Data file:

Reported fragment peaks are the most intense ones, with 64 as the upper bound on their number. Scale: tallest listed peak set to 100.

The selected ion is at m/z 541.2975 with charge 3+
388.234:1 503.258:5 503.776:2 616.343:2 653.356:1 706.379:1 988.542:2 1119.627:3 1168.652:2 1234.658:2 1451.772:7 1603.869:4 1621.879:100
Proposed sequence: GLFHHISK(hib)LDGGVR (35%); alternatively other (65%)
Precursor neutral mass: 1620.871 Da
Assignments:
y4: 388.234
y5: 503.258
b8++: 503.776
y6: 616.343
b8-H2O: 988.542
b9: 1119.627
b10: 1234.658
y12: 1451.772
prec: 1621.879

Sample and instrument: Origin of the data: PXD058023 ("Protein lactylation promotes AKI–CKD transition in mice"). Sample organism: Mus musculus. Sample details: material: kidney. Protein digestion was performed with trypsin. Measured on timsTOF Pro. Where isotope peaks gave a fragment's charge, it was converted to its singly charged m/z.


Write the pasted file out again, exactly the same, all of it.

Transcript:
Reported fragment peaks are the most intense ones, with 64 as the upper bound on their number. Scale: tallest listed peak set to 100.

The selected ion is at m/z 541.2975 with charge 3+
388.234:1 503.258:5 503.776:2 616.343:2 653.356:1 706.379:1 988.542:2 1119.627:3 1168.652:2 1234.658:2 1451.772:7 1603.869:4 1621.879:100
Proposed sequence: GLFHHISK(hib)LDGGVR (35%); alternatively other (65%)
Precursor neutral mass: 1620.871 Da
Assignments:
y4: 388.234
y5: 503.258
b8++: 503.776
y6: 616.343
b8-H2O: 988.542
b9: 1119.627
b10: 1234.658
y12: 1451.772
prec: 1621.879

Sample and instrument: Origin of the data: PXD058023 ("Protein lactylation promotes AKI–CKD transition in mice"). Sample organism: Mus musculus. Sample details: material: kidney. Protein digestion was performed with trypsin. Measured on timsTOF Pro. Where isotope peaks gave a fragment's charge, it was converted to its singly charged m/z.